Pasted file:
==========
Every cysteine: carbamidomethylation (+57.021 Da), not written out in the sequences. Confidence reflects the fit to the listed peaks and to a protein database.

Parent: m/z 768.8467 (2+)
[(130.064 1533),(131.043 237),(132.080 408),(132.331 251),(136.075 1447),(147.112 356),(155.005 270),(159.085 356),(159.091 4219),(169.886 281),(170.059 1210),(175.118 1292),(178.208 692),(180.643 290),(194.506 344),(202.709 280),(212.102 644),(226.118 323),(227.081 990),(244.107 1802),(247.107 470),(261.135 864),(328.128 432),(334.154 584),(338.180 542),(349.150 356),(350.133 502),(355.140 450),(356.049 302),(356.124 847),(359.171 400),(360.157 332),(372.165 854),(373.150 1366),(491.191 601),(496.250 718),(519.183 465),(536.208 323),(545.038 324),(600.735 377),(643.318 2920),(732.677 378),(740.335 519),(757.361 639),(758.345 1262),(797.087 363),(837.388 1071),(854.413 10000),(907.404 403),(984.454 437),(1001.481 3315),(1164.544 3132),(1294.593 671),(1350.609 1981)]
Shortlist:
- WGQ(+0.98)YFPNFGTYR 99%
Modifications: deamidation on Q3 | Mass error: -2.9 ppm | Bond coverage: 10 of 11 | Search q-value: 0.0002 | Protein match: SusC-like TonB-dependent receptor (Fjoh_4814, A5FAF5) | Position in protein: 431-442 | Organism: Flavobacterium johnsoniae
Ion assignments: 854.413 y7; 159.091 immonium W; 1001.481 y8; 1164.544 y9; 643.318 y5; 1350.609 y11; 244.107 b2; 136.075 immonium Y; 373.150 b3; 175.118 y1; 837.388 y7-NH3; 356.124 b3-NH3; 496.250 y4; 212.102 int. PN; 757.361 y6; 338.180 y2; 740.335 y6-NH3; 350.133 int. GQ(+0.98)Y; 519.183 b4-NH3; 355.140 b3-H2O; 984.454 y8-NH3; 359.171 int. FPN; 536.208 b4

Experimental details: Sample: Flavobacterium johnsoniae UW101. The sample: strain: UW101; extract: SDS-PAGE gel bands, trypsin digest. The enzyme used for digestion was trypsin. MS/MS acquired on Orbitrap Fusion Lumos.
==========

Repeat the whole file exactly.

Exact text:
Every cysteine: carbamidomethylation (+57.021 Da), not written out in the sequences. Confidence reflects the fit to the listed peaks and to a protein database.

Parent: m/z 768.8467 (2+)
[(130.064 1533),(131.043 237),(132.080 408),(132.331 251),(136.075 1447),(147.112 356),(155.005 270),(159.085 356),(159.091 4219),(169.886 281),(170.059 1210),(175.118 1292),(178.208 692),(180.643 290),(194.506 344),(202.709 280),(212.102 644),(226.118 323),(227.081 990),(244.107 1802),(247.107 470),(261.135 864),(328.128 432),(334.154 584),(338.180 542),(349.150 356),(350.133 502),(355.140 450),(356.049 302),(356.124 847),(359.171 400),(360.157 332),(372.165 854),(373.150 1366),(491.191 601),(496.250 718),(519.183 465),(536.208 323),(545.038 324),(600.735 377),(643.318 2920),(732.677 378),(740.335 519),(757.361 639),(758.345 1262),(797.087 363),(837.388 1071),(854.413 10000),(907.404 403),(984.454 437),(1001.481 3315),(1164.544 3132),(1294.593 671),(1350.609 1981)]
Shortlist:
- WGQ(+0.98)YFPNFGTYR 99%
Modifications: deamidation on Q3 | Mass error: -2.9 ppm | Bond coverage: 10 of 11 | Search q-value: 0.0002 | Protein match: SusC-like TonB-dependent receptor (Fjoh_4814, A5FAF5) | Position in protein: 431-442 | Organism: Flavobacterium johnsoniae
Ion assignments: 854.413 y7; 159.091 immonium W; 1001.481 y8; 1164.544 y9; 643.318 y5; 1350.609 y11; 244.107 b2; 136.075 immonium Y; 373.150 b3; 175.118 y1; 837.388 y7-NH3; 356.124 b3-NH3; 496.250 y4; 212.102 int. PN; 757.361 y6; 338.180 y2; 740.335 y6-NH3; 350.133 int. GQ(+0.98)Y; 519.183 b4-NH3; 355.140 b3-H2O; 984.454 y8-NH3; 359.171 int. FPN; 536.208 b4

Experimental details: Sample: Flavobacterium johnsoniae UW101. The sample: strain: UW101; extract: SDS-PAGE gel bands, trypsin digest. The enzyme used for digestion was trypsin. MS/MS acquired on Orbitrap Fusion Lumos.